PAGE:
Yeah, I went to Berkeley College of Music. Singapore is where I grew up, so there's a two-year mandatory military service right out of high school. I did that. And then I went to Berkeley, and I actually just graduated this year.

Roger

Congratulations. Then, you moved to Tokyo to work here?

Tsumugu

I moved to Tokyo with no plan. But I'm very glad I came, and I'm gradually getting connected to the community here.

Roger

Yeah, we're really glad you're here. And I'm looking forward to... So listeners, Tsumugu and I are going to head up to the disaster area for Christmas this month and give a bunch of concerts, which I'm really looking forward to.

Tsumugu

Yeah, we're going to be, or I'm going to be playing the tsunami violin. Do you want to talk a bit more about that?

Roger

Definitely. Yeah. So just before we started recording, the two of us went to go pick up this instrument, and it was made by a violin maker who wanted to do something to bring healing in the disaster area and help people remember and to bring hope to bring life. And so we went and talked to the company a little bit. There were two tsunami violins you got to try. Tell me what your impressions were of that.

Tsumugu

Yeah. Initially, when you proposed the idea that we do this concert on this violin, I was a little afraid. Violin is a very complicated instrument. It's made out of wood with no nails, none at all. And so every single instrument is slightly different. And so your intonation, how you play, really changes according to the instrument. I have never performed on an instrument that isn’t mine. So this is the first time, and I was slightly like, “Am I going to be able to adjust to this instrument?” But once I played it, it's like everything fell in place. I was telling you that the violin had tonal qualities that I look for in a violin. I think we're going to be okay. I think I'll be able to get used to it pretty soon.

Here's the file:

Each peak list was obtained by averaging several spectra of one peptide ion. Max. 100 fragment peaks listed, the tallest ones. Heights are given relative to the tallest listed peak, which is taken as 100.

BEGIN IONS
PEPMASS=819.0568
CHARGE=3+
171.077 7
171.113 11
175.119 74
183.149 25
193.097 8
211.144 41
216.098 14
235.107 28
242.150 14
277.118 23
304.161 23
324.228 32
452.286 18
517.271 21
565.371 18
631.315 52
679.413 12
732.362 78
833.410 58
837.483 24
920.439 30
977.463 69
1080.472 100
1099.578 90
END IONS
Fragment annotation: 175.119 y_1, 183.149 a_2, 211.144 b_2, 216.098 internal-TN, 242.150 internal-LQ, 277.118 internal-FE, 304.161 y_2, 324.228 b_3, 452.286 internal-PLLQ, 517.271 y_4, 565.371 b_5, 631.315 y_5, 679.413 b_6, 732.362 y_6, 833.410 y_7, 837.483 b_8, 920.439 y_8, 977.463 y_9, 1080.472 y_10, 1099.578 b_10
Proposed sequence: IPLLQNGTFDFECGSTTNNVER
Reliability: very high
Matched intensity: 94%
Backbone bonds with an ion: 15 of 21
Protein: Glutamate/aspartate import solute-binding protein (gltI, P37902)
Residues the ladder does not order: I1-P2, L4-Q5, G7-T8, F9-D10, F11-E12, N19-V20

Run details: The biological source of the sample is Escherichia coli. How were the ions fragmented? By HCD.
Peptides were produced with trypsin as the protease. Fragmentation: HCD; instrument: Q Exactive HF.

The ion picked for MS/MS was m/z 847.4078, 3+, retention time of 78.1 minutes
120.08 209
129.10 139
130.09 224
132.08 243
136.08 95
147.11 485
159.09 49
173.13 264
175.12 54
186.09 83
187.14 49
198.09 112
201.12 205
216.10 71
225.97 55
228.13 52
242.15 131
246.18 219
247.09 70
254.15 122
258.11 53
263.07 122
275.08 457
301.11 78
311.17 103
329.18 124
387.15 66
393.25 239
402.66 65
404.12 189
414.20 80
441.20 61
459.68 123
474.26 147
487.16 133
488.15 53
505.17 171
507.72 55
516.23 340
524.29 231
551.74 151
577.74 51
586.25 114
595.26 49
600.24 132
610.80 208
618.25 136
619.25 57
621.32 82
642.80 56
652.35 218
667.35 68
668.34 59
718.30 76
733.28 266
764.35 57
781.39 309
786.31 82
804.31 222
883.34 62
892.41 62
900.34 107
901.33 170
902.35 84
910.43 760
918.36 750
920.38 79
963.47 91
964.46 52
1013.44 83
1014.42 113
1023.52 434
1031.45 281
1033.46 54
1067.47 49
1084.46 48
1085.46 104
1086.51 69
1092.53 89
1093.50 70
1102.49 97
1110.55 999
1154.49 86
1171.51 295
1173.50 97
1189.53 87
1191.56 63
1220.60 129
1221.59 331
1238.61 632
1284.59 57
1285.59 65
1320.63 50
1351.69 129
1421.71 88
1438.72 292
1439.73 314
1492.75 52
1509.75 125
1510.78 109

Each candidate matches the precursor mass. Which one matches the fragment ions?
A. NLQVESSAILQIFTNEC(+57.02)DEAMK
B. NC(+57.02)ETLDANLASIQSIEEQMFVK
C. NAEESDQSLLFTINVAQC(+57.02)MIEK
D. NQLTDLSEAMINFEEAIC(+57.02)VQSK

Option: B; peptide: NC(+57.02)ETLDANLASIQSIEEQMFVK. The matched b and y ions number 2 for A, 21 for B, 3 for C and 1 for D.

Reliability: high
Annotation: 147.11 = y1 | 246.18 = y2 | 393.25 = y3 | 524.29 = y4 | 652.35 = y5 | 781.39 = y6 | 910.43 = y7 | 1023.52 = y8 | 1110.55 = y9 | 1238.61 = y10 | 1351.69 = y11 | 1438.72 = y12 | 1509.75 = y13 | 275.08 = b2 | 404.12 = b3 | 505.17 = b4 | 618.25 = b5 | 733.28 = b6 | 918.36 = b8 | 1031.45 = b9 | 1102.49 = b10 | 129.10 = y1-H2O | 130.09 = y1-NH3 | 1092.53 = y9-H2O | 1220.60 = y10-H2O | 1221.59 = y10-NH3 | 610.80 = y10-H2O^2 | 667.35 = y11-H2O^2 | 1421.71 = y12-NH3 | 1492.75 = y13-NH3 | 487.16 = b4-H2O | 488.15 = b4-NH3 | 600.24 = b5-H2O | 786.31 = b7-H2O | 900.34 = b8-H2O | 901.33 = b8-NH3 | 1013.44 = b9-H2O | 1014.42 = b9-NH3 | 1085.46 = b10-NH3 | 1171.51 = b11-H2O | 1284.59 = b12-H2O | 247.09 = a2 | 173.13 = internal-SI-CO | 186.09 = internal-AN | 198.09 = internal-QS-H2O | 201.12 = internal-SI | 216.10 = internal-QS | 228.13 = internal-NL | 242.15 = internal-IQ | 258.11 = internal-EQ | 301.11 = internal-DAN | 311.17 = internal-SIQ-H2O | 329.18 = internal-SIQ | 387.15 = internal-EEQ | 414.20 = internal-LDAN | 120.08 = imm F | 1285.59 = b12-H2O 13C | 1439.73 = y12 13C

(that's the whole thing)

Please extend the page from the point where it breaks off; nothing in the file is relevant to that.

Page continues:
Roger

Yeah, I heard you asking the staff, you're like, “Is it okay if I record some things with this?”

Tsumugu

Yeah. I've not said this to you, but it's just been in my brain that on top of being a violinist, I'm also a composer, and I don't know if anything has been written for the instrument. Since I have three weeks with the instrument, I thought maybe it might be cool to write something and record it. If that leads to anyone getting hope from that instrument, even if they're not able to make the concert, I think, yeah, But I'll have to start working on that soon.

Roger

I'd love to see what you come up with.

Tsumugu

Yeah. She told us that there's a quartet of a tsunami instruments, so it might be cool in the future if I could write something for the tsunami instruments as a quartet.

Roger

Yeah, definitely. So not with organ, hunh?

Tsumugu

Okay, the solo violin will be with organ.

Roger

I guess there is no tsunami organ.

Tsumugu

You could make one.

Roger

But yeah, I found it interesting. Their project was to have a thousand performers of this violin. And what number was it she said that you were going to be?

Tsumugu

I am the 833rd performer.

Roger

That's so cool.

Tsumugu

That is really cool. Yeah.

Roger

And they were saying how there's been thousands of concerts because each performer does quite a few concerts with it.

Tsumugu

I was telling you before that because so many people have played it before me, you can really sense the thoughts and the heart behind every single performer that has performed on the instrument. I could immediately tell the moment I picked up the instrument that I was playing something special.

Roger

It's definitely special. And there's quite a history, too. She was telling us how Yo-Yo Ma has played the cello, and the Emperor himself herself has played the viola.

Tsumugu

I think it's pretty awesome that our current Japanese Emperor is a violist. Yeah.

Roger

Definitely gives a better image to the viola. All those viola jokes, you can't tell them in Japan. That's now a rule here.

Tsumugu

Or you'll be offending the Emperor of Japan. That's right.

Roger